Plans out­lined to en­sure sale of UK goods fol­low­ing exit from EU

Belfast Telegraph - Business Telegraph - - News - BY BUSI­NESS RE­PORTERS

THE UK has set out pro­pos­als to en­sure that trade in goods and ser­vices can con­tinue with Eu­rope af­ter the point at which it leaves the Euro­pean Union.

A po­si­tion pa­per pub­lished by Brexit Sec­re­tary David Davis called for goods al­ready on the mar­ket to be al­lowed to re­main on sale in the UK and EU with­out ad­di­tional re­quire­ments or re­stric­tions fol­low­ing Brexit.

And it said any agree­ment should al­low over­sight ar­range­ments to re­main in place, per­mit­ting ac­tion to be taken against un­safe or non-com­pli­ant goods to pre­serve pa­tient safety and con­sumer pro­tec­tion.

A sec­ond pa­per rec­om­mended a re­cip­ro­cal agree­ment to en­sure con­tin­ued con­fi­den­tial­ity for doc­u­ments shared by the UK with its EU part­ners.

The pub­li­ca­tions come ahead of the third round of for­mal Brexit talks in Brus­sels next week and are due to be fol­lowed in the com­ing days by papers set­ting out the UK’S po­si­tion on civil ju- di­cial co-op­er­a­tion, en­force­ment and dis­pute res­o­lu­tion and data pro­tec­tion.

Mr Davis said: “These papers will help give busi­nesses and con­sumers cer­tainty and con­fi­dence in the UK’S sta­tus as an eco­nomic pow­er­house af­ter we have left the EU. They also show that as we en­ter the third round of ne­go­ti­a­tions, it is clear that our sep­a­ra­tion from the EU and fu­ture re­la­tion­ship are in­ex­tri­ca­bly linked.

“We have al­ready be­gun to set out what we would like to see from a fu­ture re­la­tion­ship on is­sues such as cus­toms and are ready to be­gin a for­mal di­a­logue on this and other is­sues.”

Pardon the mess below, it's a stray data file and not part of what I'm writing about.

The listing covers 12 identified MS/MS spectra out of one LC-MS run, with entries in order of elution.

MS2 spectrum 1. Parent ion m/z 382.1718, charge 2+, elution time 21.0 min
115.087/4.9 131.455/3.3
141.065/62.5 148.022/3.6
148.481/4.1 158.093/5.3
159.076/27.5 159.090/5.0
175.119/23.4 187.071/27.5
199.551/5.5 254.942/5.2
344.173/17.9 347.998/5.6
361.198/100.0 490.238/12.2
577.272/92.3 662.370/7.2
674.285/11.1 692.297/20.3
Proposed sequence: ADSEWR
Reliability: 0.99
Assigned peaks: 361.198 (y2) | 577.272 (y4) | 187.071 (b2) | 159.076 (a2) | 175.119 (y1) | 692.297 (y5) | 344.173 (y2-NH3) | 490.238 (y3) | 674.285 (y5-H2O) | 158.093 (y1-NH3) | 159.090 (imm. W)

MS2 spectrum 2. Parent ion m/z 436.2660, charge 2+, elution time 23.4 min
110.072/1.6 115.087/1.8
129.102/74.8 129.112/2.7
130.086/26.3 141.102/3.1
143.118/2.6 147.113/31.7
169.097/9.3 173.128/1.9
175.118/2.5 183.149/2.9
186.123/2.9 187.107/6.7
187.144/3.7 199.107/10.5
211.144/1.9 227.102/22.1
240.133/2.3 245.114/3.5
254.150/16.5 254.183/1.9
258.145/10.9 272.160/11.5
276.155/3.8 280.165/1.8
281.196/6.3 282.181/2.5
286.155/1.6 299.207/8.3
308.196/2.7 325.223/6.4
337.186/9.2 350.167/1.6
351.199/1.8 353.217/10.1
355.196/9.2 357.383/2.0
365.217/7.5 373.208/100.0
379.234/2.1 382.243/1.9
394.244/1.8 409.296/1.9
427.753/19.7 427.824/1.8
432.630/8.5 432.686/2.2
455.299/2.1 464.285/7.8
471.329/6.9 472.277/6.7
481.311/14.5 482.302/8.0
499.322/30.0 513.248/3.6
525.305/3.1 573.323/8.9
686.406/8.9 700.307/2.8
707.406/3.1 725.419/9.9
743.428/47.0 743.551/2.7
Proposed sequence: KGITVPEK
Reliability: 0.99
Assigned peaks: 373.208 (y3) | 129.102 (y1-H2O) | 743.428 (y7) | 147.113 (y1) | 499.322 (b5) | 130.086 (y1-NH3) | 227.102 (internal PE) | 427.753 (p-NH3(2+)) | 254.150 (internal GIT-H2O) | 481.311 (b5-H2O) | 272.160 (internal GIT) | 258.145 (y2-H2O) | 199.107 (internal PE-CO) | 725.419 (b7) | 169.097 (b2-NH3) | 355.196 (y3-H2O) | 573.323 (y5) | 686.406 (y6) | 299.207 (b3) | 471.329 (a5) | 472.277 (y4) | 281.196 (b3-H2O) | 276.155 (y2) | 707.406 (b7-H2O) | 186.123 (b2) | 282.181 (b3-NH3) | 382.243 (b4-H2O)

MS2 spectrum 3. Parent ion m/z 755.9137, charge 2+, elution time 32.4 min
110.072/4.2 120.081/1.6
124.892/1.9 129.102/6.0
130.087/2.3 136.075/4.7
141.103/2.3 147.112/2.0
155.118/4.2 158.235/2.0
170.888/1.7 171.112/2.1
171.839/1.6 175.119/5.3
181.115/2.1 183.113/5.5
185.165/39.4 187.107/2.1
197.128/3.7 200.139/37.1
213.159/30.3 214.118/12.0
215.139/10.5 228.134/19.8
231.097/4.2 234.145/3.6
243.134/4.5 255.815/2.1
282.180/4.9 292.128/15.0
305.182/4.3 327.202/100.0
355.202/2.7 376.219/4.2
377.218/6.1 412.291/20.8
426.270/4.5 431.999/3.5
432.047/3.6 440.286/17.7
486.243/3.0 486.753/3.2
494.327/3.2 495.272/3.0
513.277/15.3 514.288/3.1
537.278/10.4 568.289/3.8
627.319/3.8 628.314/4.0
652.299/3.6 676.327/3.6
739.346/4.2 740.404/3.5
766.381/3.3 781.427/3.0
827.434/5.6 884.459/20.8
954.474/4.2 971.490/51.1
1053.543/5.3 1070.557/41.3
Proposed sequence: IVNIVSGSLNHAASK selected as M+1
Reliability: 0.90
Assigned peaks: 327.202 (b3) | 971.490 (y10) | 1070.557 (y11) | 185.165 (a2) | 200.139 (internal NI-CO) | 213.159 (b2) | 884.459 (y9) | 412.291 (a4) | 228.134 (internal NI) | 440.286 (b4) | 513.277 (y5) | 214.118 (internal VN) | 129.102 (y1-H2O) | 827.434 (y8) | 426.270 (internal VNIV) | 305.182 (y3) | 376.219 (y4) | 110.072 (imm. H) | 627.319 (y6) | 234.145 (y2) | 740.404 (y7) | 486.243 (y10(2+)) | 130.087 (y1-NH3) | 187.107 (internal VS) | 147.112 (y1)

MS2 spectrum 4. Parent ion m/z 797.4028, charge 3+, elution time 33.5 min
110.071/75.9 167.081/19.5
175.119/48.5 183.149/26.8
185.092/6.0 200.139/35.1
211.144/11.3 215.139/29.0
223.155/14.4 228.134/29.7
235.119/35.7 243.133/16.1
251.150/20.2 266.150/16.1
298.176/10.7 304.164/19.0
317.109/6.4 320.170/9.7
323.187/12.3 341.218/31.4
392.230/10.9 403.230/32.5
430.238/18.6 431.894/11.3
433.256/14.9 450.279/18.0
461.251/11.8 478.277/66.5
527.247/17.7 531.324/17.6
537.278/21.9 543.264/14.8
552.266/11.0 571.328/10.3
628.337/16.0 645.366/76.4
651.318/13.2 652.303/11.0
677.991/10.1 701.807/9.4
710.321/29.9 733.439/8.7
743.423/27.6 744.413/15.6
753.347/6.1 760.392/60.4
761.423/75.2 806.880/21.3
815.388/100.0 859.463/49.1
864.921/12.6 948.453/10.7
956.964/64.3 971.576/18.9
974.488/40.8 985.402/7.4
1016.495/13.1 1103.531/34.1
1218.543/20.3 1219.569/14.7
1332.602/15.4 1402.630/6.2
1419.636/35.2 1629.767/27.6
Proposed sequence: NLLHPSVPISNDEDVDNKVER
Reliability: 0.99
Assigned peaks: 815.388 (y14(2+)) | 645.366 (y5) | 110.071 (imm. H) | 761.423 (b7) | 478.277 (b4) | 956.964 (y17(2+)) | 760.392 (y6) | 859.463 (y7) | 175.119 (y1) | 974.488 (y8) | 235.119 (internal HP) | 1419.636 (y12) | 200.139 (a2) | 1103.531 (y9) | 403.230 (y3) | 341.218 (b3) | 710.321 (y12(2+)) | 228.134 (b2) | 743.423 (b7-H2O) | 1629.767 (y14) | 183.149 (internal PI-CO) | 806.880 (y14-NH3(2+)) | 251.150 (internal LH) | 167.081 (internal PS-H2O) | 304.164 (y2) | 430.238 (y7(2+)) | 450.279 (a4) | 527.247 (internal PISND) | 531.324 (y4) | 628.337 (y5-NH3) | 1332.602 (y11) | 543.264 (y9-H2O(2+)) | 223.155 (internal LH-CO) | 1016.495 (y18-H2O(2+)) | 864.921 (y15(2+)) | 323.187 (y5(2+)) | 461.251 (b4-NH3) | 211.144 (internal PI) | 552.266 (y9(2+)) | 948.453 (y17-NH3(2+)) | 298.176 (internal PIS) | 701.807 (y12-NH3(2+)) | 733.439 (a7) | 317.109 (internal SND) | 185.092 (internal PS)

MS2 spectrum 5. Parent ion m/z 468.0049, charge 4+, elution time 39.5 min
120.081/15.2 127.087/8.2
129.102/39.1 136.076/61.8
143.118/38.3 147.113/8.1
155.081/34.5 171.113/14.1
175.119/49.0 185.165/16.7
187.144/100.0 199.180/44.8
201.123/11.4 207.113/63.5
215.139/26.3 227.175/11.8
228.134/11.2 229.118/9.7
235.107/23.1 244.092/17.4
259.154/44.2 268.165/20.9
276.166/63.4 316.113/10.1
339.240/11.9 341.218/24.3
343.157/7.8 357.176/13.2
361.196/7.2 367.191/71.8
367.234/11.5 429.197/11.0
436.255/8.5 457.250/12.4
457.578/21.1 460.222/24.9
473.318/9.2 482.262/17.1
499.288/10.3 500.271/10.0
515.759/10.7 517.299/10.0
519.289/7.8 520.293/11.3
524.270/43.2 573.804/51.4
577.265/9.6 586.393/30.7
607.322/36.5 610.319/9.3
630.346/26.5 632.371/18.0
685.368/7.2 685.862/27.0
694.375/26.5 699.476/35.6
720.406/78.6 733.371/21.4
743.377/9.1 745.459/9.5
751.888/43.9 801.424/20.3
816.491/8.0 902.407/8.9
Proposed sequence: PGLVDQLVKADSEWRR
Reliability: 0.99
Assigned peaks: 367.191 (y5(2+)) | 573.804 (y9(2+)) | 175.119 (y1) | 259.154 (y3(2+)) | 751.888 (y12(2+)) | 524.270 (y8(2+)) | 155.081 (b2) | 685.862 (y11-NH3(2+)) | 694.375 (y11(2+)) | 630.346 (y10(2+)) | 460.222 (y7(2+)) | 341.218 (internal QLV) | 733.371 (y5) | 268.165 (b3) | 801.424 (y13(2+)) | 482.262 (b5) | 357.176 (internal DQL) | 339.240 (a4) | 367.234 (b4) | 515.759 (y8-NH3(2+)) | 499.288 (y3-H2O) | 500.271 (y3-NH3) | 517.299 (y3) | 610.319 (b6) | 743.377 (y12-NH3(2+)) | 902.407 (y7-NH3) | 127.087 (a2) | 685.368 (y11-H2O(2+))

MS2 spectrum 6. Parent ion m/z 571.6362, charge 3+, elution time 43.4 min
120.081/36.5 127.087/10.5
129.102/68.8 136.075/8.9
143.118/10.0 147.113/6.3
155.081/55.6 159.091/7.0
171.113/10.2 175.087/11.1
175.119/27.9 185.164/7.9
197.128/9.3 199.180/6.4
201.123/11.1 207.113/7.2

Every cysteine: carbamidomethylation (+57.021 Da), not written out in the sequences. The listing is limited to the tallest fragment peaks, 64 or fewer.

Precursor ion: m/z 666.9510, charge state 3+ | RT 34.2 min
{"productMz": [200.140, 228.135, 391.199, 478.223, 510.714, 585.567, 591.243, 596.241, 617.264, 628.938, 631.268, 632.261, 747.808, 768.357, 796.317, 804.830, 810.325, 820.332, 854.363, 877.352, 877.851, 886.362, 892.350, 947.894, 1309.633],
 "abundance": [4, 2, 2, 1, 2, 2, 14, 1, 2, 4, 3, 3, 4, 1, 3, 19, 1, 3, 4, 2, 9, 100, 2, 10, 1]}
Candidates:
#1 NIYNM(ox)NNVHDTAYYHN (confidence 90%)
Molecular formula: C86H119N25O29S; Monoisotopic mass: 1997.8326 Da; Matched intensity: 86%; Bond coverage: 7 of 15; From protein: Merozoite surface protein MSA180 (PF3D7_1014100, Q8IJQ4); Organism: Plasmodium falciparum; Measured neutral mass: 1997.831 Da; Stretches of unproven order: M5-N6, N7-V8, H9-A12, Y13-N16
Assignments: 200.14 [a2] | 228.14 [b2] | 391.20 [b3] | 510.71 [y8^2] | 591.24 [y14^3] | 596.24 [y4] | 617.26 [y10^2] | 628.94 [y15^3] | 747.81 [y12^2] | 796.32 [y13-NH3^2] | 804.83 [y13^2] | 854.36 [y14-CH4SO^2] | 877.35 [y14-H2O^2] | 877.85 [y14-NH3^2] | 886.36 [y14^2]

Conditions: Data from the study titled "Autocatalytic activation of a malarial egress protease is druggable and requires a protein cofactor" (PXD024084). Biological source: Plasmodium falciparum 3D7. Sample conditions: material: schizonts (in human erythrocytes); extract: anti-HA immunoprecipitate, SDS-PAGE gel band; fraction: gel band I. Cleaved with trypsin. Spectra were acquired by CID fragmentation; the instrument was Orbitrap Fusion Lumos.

Pub­li­ca­tion of the papers comes af­ter an EU leader warned that slow progress in Brexit talks means the UK will not be able to progress to the sec­ond phase of ne­go­ti­a­tions in Oc­to­ber as planned.

North­ern Ire­land busi­ness groups last week wel­comed “con­struc­tive” Down­ing Street pro­pos­als which would see no bor­der checks be­tween North­ern Ire­land and the Repub­lic, but say it throws up more ques­tions.

The White­hall pa­per wants to avoid check­points or any other phys­i­cal bor­der. But, it pro­poses em­ploy­ing “tech­nol­ogy-based so­lu­tions to make it eas­ier to com­ply with cus­toms pro­ce­dures”.

“This would en­able the bor­der be­tween North­ern Ire­land and Ire­land to con­tinue to be seam­less in re­la­tion to cus­toms,” it says.

But the pa­per does not make clear what will be put in place to reg­u­late the flow of goods across the fron­tier.

Speak­ing about the lat­est pro­pos­als, a Down­ing Street spokes­woman said: “We are con­fi­dent that we will have made suf­fi­cient progress by Oc­to­ber to be able to ad­vance talks to the next phase.

“That is our aim and we are con­fi­dent that we are work­ing at a pace to be able to get to that point.”

Mean­while, the Gov­ern­ment’s new chief trade ne­go­ti­a­tion ad­viser, Craw­ford Fal­coner, said the trade deals Bri­tain could strike af­ter Brexit would help boost global se­cu­rity.

Last week, the Gov­ern­ment con­ceded that the UK would not be able to im­ple­ment any new free trade agree­ments un­der a pro­posed cus­toms tran­si­tion deal ex­pected to ex­pire around two years af­ter Brexit in March 2019.

But Pro­fes­sor Fal­coner, who will work along­side In­ter­na­tional Trade Sec­re­tary Liam Fox from this week, wrote in the Daily Tele­graph: “There is a pow­er­ful po­lit­i­cal and se­cu­rity el­e­ment to get­ting this right.

“His­tory is lit­tered with in­stances of the de­struc­tive po­lit­i­cal con­se­quences of closed mar­kets. This was a les­son well un­der­stood at the end of the last cen­tury’s global con­flicts. Many coun­tries still recog­nise that open trade poli­cies di­rected at en­gag­ing with oth­ers are at the core of any strat­egy to im­prove the global prospects for po­lit­i­cal open­ness and sta­bil­ity.”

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